The “weeds” bit is in the first section, but the whole thing is worth reading–all about the move from chaos to order. Water’s big, too, going from mud and bog, to holding life, to supporting a boat with a rower, to the final image of water in a vase “still holding and feeding the stem of the contained flower.” Fabulous. I think of this a lot in spring; the last part in summer, too, going outside in the mornings with “To have the whole air!” in my head.
There’s some Roethke I thought of over the weekend (I’ll try to remember the book tomorrow so I can give some context). Sunday was the first really warm day, and I smelled weeds everywhere–the little, purple-flowered, sharp-smelling (stinky, according to my brother) weeds that grow in sidewalk corners and parking lots. (Does anyone know what they’re called, by the way? I can’t find a picture because I don’t know the name.) It was a good spring smell.
I had a literary passage about painting, of all things, from Franny & Zooey, and was going to quote it extensively today, but forgot the book. It will probably still be relevant Monday, as the painting is going slower than I thought it would. (Although painting the ceiling twice might have something to do with it. On the up side, I do know how to use a paint roller now.) Anyway, continuing the second theme of the week, here are somre more horses. The littlest one is a palomino paint! I would call him Barney!
|So all this talk of paint horses, and spotted animals (did we all like the alpaca’s ear pom-poms?), coupled with constantly wiping ups drips of latex paint, made me think of the Gerard Manley Hopkins (great name) sonnet on spotted things.|
This is a lovely picture of a very fine paint horse. I’ve always liked paint horses, and “paint” may just become the topic of the week, because someone may be painting her room this week and may be learning about textured ceilings and paint rollers. Maybe.
But we can always remember yesterday’s post and think of the finished result (if someone is actually painting, after all) and say, maybe while rolling a ceiling, “Paint is a guppy.”
(But not this paint horse. He would be called Rob.)
Today’s literary phrase (in the title, in case you’re confused) is courtesy of my roommate, during a discussion on perspective. We were talking about how intensely sad (or joyful) something can be at the time, but as time passes, the intensity fades, until it’s almost unbelieveable you ever felt that way.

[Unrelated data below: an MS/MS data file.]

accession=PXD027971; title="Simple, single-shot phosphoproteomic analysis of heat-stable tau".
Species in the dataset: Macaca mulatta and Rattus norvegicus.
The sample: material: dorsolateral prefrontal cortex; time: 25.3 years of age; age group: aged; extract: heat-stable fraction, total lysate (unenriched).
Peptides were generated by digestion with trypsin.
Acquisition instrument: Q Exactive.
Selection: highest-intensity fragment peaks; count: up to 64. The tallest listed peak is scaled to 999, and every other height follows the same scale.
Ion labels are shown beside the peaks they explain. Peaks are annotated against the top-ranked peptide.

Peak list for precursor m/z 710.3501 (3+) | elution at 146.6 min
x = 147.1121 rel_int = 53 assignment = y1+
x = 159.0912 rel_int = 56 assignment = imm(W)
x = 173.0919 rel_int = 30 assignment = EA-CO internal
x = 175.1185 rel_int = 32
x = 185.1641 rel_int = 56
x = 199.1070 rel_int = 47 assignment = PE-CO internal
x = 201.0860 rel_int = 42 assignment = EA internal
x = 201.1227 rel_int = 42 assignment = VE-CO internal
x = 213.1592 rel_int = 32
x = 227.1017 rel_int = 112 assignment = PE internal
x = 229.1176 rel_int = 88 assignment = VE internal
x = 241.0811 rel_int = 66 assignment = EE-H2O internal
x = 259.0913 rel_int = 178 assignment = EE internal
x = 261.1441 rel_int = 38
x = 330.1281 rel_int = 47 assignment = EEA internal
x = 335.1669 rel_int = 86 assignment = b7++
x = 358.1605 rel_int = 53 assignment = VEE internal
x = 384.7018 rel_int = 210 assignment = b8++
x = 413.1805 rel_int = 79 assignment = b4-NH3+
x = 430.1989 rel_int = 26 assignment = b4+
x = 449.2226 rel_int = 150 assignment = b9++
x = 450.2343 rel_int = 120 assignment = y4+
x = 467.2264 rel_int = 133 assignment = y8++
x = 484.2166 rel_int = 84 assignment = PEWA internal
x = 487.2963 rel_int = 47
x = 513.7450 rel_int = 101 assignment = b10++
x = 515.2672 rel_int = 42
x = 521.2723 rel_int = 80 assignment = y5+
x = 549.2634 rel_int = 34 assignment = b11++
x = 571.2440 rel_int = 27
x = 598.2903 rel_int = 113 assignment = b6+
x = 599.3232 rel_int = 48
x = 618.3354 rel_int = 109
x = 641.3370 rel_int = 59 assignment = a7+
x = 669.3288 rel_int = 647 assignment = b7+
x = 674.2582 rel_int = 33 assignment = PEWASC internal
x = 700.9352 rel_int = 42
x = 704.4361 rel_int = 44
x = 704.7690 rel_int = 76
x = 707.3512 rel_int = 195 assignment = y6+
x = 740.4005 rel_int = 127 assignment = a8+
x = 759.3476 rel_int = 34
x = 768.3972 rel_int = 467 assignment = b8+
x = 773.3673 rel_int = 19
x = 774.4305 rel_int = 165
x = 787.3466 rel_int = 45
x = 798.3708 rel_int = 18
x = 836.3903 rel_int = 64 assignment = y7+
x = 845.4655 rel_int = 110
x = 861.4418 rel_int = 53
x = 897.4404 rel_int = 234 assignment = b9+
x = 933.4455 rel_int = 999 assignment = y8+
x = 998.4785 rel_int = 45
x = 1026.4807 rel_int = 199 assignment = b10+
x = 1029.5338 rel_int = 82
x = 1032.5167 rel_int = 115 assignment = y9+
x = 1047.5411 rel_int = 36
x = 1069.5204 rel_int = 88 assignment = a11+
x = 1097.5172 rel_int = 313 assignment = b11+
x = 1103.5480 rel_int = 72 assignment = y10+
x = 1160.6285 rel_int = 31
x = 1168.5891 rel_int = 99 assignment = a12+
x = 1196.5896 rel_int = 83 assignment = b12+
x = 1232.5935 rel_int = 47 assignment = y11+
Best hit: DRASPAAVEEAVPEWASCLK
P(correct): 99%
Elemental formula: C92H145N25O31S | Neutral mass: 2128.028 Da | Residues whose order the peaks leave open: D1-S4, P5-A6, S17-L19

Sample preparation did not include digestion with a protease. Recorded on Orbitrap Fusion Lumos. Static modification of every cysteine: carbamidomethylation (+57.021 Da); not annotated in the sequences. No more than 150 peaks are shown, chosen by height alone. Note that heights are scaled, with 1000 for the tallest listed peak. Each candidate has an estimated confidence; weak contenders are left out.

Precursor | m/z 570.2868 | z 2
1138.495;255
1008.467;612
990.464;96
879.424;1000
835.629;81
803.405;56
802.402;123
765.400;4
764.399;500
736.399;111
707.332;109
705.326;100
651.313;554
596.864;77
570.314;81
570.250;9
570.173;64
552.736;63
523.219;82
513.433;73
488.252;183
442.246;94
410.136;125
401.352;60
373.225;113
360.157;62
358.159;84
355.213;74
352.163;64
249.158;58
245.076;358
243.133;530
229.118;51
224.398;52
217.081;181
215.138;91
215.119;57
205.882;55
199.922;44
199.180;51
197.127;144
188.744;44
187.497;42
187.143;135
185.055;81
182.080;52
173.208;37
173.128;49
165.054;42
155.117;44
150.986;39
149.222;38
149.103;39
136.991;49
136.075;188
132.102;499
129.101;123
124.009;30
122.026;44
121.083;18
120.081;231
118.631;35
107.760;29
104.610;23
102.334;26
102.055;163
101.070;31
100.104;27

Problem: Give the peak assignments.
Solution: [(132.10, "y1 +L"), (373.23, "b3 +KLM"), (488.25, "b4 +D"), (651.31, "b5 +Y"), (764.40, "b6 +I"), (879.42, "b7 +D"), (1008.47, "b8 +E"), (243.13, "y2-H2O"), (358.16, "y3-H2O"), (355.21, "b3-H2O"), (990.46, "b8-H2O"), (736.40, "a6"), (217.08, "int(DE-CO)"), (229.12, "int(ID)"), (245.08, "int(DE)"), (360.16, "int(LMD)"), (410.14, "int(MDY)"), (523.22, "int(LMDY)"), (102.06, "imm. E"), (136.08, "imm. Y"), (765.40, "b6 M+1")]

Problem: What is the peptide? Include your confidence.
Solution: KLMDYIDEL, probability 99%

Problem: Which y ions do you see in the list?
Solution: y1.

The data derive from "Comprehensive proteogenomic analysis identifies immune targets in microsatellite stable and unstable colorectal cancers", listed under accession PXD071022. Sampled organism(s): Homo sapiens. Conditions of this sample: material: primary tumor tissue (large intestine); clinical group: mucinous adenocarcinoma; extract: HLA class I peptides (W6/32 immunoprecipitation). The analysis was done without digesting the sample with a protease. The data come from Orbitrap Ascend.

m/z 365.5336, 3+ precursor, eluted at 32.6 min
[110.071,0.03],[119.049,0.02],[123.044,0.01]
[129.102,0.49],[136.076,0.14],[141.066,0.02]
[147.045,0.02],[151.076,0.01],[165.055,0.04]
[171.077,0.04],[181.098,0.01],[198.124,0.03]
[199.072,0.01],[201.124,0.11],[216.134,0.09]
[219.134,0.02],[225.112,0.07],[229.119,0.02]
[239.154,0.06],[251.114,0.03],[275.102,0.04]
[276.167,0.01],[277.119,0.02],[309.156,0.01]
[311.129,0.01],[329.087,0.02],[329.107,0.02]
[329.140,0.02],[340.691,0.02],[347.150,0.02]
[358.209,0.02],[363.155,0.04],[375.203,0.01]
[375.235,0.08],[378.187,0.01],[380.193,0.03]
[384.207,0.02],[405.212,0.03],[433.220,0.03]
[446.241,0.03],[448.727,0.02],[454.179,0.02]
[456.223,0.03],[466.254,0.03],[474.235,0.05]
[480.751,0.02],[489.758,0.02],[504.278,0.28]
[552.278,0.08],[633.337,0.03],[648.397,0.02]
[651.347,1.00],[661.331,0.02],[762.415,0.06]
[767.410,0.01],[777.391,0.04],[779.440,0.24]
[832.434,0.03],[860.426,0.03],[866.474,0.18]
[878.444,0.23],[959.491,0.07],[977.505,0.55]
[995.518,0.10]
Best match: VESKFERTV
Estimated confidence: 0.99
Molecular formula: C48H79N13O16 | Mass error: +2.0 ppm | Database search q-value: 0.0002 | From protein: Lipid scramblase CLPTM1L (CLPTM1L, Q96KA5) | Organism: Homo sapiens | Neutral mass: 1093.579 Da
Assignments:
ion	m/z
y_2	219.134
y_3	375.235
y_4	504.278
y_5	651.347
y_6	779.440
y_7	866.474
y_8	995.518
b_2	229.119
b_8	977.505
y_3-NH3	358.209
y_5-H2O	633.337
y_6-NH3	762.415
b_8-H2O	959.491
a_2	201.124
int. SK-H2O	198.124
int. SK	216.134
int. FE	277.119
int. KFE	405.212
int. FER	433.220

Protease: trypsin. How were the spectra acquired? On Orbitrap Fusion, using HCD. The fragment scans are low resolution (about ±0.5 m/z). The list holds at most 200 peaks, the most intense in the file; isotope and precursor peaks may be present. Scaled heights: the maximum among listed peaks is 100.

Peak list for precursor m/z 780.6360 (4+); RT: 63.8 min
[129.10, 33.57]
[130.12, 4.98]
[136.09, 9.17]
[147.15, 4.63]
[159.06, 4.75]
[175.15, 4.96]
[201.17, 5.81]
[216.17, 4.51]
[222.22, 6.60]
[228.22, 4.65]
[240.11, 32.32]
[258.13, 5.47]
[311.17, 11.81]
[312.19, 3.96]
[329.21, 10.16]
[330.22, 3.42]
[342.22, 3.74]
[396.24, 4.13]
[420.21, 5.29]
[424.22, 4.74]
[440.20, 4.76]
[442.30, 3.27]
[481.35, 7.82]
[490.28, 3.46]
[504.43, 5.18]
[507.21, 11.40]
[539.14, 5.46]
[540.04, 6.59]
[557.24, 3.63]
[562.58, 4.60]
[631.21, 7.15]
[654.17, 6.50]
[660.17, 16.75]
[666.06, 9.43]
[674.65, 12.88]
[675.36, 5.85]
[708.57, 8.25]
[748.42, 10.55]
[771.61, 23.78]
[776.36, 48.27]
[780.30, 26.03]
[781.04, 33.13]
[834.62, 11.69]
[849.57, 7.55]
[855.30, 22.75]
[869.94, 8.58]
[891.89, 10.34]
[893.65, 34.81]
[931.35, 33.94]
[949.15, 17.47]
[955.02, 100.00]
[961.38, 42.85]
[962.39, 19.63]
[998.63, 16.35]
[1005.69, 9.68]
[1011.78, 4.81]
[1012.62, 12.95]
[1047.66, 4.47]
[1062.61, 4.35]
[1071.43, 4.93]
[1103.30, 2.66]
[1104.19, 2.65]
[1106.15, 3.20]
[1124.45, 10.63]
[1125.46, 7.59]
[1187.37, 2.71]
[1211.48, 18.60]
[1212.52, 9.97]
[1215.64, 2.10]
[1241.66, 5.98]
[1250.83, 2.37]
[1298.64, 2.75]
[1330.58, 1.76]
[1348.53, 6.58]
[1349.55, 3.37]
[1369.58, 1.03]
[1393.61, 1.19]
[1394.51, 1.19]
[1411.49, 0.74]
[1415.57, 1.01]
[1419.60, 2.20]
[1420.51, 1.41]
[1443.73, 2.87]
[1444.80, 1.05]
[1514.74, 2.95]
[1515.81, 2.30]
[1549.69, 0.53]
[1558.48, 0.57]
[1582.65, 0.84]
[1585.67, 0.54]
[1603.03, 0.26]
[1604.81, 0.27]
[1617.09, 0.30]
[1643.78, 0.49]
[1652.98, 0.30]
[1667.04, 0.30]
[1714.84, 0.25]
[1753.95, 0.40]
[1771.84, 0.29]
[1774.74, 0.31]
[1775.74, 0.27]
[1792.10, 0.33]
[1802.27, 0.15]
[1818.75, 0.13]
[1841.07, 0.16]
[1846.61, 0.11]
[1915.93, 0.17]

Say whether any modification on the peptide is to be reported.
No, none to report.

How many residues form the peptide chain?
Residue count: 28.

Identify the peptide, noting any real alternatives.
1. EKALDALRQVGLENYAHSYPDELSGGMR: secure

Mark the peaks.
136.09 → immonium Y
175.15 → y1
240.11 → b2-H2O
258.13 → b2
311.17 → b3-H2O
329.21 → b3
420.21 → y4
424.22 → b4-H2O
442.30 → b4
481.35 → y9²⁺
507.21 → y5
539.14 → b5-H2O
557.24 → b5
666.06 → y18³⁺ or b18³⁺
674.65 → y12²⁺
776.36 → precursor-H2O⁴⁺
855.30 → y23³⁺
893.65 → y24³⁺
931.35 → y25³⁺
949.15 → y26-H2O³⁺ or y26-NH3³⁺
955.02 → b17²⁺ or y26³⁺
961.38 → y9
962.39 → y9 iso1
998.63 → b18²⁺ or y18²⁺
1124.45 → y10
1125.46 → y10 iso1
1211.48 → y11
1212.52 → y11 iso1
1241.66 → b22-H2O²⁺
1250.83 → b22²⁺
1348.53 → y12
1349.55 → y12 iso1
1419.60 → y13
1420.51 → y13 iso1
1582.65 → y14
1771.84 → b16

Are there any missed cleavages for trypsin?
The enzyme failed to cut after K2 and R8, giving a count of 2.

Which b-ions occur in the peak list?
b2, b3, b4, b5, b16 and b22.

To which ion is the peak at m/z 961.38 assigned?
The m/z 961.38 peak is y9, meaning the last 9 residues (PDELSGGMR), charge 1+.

My roommate used the analogy of a child being sad about the death of his pet fish: He’s heartbroken at the time, but remembering the experience as an adult doesn’t carry the same weight. It may still be a sad memory, but it’s not a tragedy.
At this point in the conversation my rommate pauses, and I, wanting to sum up, volunteer, “So the past is a guppy?” Which effectively ends all deep thoughts in the conversation but was fun to say.
This is a picture of orcas in Antarctica. (That actually might be a good Potential Band Name: Orcas In Antarctica.) The water is cold. The ice is cold. The orcas probably aren’t cold, because they have blubber, but I am cold today because I wore the new spring leggings-and-skirt-combo. So we have a cold picture.
(noun): A state of extreme drunkenness.
Origin: mid 17th century, from late Latin crapulentus ‘very drunk,’ from Latin crapula ‘inebriation,’ from Greek kraipale ‘drunken headahce.’
No, I did not make this up. The blog was getting a little too Buddhist. We needed a crapulent* entry today. (Here’s a good site to learn more exotic–but not necessarily crapulent–words.)
*adjective: of or relating to the drinking of alcohol or drunkenness.
Firstly, I must apologize if the Chairman scared anyone. (Sorry, Anonymous.) Thinking about it, nothing’s more vaguely threatening than a cat head on a famous Communist’s body. I’ll stick to the cute cat pictures.
A work project has had me researching various mindfulness/peace-promoting/Buddhist/hippy/Chicken-Soup-
-Thank-You-Anyway websites, including Salt Lake’s own Kanzeon Zen Center. And I apologize if any readers are members of the Kanzeon sangha (see? research!) who might be offended, but 1.) they have a trademarked path to enlightenment and 2.) every step on the path to enlightenment comes with a suggested donation. And while 1.) I understand that the center operates with donations and 2.) I really don’t know enough about Zen Buddhism to argue, it just seems a little, well, grasping.
Which is why we can all turn to Better Living Through Literature and get free quotes from the Buddha, scary cat pictures, and misremembered bits of poems! (A lot are in my head, but there are some I have to find at home in the evenings.) Here’s today’s:
Alone with yourself,
At the edge of the forest,
Office Snack Of The Last Two Days That I Just Finished Eating This Morning: lemon-ginger cookies.